Hours after Lyft’s co-founders announced a $1-million donation to the American Civil Liberties Union to "defend the
Constitution,” Uber Chief Executive Travis Kalanick pulled out his pocket book as well.
Kalanick promised in a Facebook post that the company would create a $3-million legal defense fund to help drivers affected by the Trump administration's move to restrict immigrants and refugees from seven Muslim-majority countries. The fund will help drivers with immigration and translation services. Kalanick also said the San Francisco ride-hailing company will provide 24/7 legal support to drivers stuck outside the country and compensate them for lost earnings. Drivers eligible for assistance were directed to contact the company via an online form.
Although the announcement was greeted with some support on Facebook and Twitter, many saw it as too little too late. The company had come under fire a day earlier for advertising on Twitter that it was operating at New York’s Kennedy International Airport during a taxi strike protesting the executive order.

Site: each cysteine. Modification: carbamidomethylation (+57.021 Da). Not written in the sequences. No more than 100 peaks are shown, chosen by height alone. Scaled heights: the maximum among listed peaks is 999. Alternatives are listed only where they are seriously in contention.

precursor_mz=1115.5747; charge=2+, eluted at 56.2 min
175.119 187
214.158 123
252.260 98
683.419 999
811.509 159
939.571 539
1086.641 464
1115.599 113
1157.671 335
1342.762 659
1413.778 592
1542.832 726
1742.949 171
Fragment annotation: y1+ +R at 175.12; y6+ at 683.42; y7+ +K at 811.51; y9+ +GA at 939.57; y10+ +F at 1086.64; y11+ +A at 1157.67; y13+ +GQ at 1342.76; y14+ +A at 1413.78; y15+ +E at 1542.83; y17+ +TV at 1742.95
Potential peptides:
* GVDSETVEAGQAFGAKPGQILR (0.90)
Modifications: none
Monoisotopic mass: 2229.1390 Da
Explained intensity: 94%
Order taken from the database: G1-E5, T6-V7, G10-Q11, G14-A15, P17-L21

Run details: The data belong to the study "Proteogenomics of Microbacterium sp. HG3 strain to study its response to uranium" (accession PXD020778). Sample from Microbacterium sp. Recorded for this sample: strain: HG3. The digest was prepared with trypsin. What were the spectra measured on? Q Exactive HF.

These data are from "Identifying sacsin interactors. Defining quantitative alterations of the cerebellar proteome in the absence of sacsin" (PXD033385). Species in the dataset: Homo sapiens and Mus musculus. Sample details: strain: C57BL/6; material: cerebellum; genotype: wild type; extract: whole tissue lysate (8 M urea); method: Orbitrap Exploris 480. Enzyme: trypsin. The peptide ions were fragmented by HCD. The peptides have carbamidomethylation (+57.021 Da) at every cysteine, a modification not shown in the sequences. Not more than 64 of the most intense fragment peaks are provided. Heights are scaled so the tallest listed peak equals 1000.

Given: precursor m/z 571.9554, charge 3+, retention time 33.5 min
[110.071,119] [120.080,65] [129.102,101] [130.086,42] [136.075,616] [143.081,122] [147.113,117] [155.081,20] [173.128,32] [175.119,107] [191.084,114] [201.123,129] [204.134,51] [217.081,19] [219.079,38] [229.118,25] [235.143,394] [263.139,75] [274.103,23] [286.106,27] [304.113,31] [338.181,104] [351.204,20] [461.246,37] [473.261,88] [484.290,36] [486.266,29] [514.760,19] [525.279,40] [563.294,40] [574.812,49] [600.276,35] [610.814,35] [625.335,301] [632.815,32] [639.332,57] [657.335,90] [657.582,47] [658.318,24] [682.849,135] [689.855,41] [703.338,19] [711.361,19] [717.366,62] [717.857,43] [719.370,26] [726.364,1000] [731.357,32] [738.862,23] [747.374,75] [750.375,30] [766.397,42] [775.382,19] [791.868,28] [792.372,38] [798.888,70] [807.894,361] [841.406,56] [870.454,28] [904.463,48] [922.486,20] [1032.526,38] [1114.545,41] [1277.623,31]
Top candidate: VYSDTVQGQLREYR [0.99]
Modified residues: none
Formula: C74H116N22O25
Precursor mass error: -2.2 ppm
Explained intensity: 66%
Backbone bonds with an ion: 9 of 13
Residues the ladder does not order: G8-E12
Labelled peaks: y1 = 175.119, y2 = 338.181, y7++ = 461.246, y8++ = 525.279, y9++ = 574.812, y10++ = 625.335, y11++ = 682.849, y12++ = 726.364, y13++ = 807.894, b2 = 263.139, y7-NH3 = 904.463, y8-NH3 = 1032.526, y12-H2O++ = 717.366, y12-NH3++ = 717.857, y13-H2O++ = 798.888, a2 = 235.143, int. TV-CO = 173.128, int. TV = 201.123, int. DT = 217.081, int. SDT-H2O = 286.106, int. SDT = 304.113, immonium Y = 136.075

That gaffe, coupled with Kalanick’s involvement in a panel advising President Trump on economic issues, helped spawn the Twitter hashtag #DeleteUber, which encouraged customers to delete the app from their phones in protest.
“You are 20 hours too late,” one person wrote in response to Kalanick’s Facebook post.
“Still deleted my account today,” wrote another.
Though Kalanick issued a statement on Saturday opposing the executive order, it didn't stop thousands of Twitter users from adopting the trending the #DeleteUber hashtag to decry Uber’s actions. They accused the company of attempting to profit from the strike and prioritizing business interests over a moral imperative. Celebrities also jumped on the bandwagon, with actor and activist George Takei on Sunday tweeting to his 2.9 million followers: "Lyft donates $1mil to ACLU while Uber doubles down on its support for Trump. #DeleteUber."